Sunday, October 18, 2020

Bloom Into You

And Yuu/Tainted my entire world

There's something about the central relationship in Bloom Into You that I can't quite gel with. It's frustrating, because otherwise it's completely up my anime alley: a high school romance with a large dose of emotional turmoil and self-examination.

Spoilers follow.

Yuu, a high school freshman, has never fallen in love. She suspects she never will. When she meets Touko, an upperclassman with a similar attitude, they become friends, bonding over this shared aromatic outlook – until Touka confesses that she's fallen for Yuu.

Normally this would result in a fairly rapid reciprocation (and, depending on the decade, a bunch of angsty reflection on the part of Yuu), but here she just kinda… goes along with it?

She doesn't pretend to have feelings for Touka, and tells her as much, but she's willing to put her own discomfort completely aside to indulge the (at times frightening) emotional storm that Touka is going through.

There've been quite a lot of shows recently which have this kind of one-sided romantic interest, and there's even a tendency for the characters to explicitly state as much. Both Re:Zero and OreGairu's protagonists admit to themselves and others that their actions are driven by their feelings for the female lead, but that they are willing to disregard (or in some cases run roughshod) over her wishes in order to prove the strength of their affections.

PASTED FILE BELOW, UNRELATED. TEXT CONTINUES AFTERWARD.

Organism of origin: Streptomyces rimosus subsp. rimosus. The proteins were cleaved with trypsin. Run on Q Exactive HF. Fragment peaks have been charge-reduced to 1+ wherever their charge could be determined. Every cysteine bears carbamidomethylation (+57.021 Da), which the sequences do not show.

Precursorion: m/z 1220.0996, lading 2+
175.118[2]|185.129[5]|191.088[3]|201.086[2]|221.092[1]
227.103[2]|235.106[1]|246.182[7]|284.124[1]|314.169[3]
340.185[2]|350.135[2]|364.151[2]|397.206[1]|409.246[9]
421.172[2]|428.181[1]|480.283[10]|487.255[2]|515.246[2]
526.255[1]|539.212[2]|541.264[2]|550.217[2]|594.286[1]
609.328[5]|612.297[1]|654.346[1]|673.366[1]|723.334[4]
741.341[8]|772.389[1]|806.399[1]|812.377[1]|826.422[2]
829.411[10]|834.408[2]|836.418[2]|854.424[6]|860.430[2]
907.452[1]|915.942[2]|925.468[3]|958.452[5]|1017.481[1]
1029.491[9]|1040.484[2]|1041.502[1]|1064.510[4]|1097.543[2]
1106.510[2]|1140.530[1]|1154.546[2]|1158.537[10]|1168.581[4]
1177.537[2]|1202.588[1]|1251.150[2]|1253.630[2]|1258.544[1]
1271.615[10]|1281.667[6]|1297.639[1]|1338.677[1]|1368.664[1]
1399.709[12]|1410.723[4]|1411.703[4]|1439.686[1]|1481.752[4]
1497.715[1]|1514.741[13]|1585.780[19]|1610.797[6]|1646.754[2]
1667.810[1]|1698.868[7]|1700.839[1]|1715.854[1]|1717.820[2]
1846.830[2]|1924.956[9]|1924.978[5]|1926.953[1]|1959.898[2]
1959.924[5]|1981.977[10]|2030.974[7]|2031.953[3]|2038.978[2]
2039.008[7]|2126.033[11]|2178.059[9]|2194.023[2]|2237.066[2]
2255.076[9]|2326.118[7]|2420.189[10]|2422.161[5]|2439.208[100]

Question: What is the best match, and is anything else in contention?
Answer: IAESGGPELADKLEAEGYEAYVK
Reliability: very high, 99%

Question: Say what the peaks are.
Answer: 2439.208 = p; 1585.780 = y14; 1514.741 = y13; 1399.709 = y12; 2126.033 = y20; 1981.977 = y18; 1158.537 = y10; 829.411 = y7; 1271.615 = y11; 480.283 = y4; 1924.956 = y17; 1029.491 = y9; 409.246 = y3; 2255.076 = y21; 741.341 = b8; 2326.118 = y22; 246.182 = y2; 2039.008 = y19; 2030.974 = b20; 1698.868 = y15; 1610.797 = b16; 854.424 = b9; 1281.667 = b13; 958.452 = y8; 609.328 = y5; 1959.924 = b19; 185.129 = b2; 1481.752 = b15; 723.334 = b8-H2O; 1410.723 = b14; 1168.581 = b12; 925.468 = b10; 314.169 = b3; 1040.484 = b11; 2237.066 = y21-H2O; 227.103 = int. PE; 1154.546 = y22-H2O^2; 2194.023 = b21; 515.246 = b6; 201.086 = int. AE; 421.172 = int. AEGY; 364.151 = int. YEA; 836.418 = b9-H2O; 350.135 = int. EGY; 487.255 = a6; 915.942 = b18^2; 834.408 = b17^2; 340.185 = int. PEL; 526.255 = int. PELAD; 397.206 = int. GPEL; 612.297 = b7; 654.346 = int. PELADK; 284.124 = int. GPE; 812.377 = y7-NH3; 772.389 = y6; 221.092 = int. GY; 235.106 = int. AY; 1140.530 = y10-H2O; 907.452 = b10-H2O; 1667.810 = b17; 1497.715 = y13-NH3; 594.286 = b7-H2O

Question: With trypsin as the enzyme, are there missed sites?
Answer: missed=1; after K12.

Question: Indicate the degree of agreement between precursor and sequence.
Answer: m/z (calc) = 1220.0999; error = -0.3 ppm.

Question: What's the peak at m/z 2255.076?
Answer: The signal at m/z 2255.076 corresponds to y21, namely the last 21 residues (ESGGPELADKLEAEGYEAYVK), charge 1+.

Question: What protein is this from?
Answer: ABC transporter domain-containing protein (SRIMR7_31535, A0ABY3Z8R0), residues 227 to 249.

It's pretty baffling, and more than a little alarming, that these monomaniacs are so commonly commended by these shows.

Where Bloom departs from this mould, is how we're allowed into the thoughts of the recipient of the fixation – but rather than fixing the problem, it somehow makes it worse.

It's disappointing that Yuu doesn't value herself, her time or her feelings enough to push back against the unreasonable demands Touka is putting on her. Yuu spends a not-insignificant amount of time wondering how to get Touka to value and accept her "true" self, all the while apparently denying herself the same courtesy.

Is it too much to ask for a show in this genre where both participants have some degree of self-respect..?

Saturday, October 17, 2020

Kowpelésh Ere da Vedipelésh

Mi finyish vedi ere fo translate wang mo sowngit fo langbelta: All Along the Watchtower

(I have tried to translate another song to langbelta: All Along the Watchtower)

(Asilik kowltim, sili tolowda mebi tenye wawe fo du im mogut, fodagut showxa mi!)

(As always, if you have any way to make it better, please tell me!)

Kowpelésh Ere da *Vedipelésh

Mogut fo desh wa we fongi
Da *dzhoka ta showxa fo da pirata
Desh walowda walowda govatét
Mi na kang ge pash natím

Inyalowda beve rowm mi
Imim leta kowlting mi
Namang na gonya natim du mi eka
Imim na gonya gif mi wowt imim

Na desh radzhang fo ge natét
Da pirata showxa nadura
Walowda walowda milowda xiya
Pensa da livit im kaka

Amash to unte mi finyish du im fore
Unte im na shukumi milowda
Mogut fo setóp fo showxa nasheng xitím
Da ora xiya kasi da nax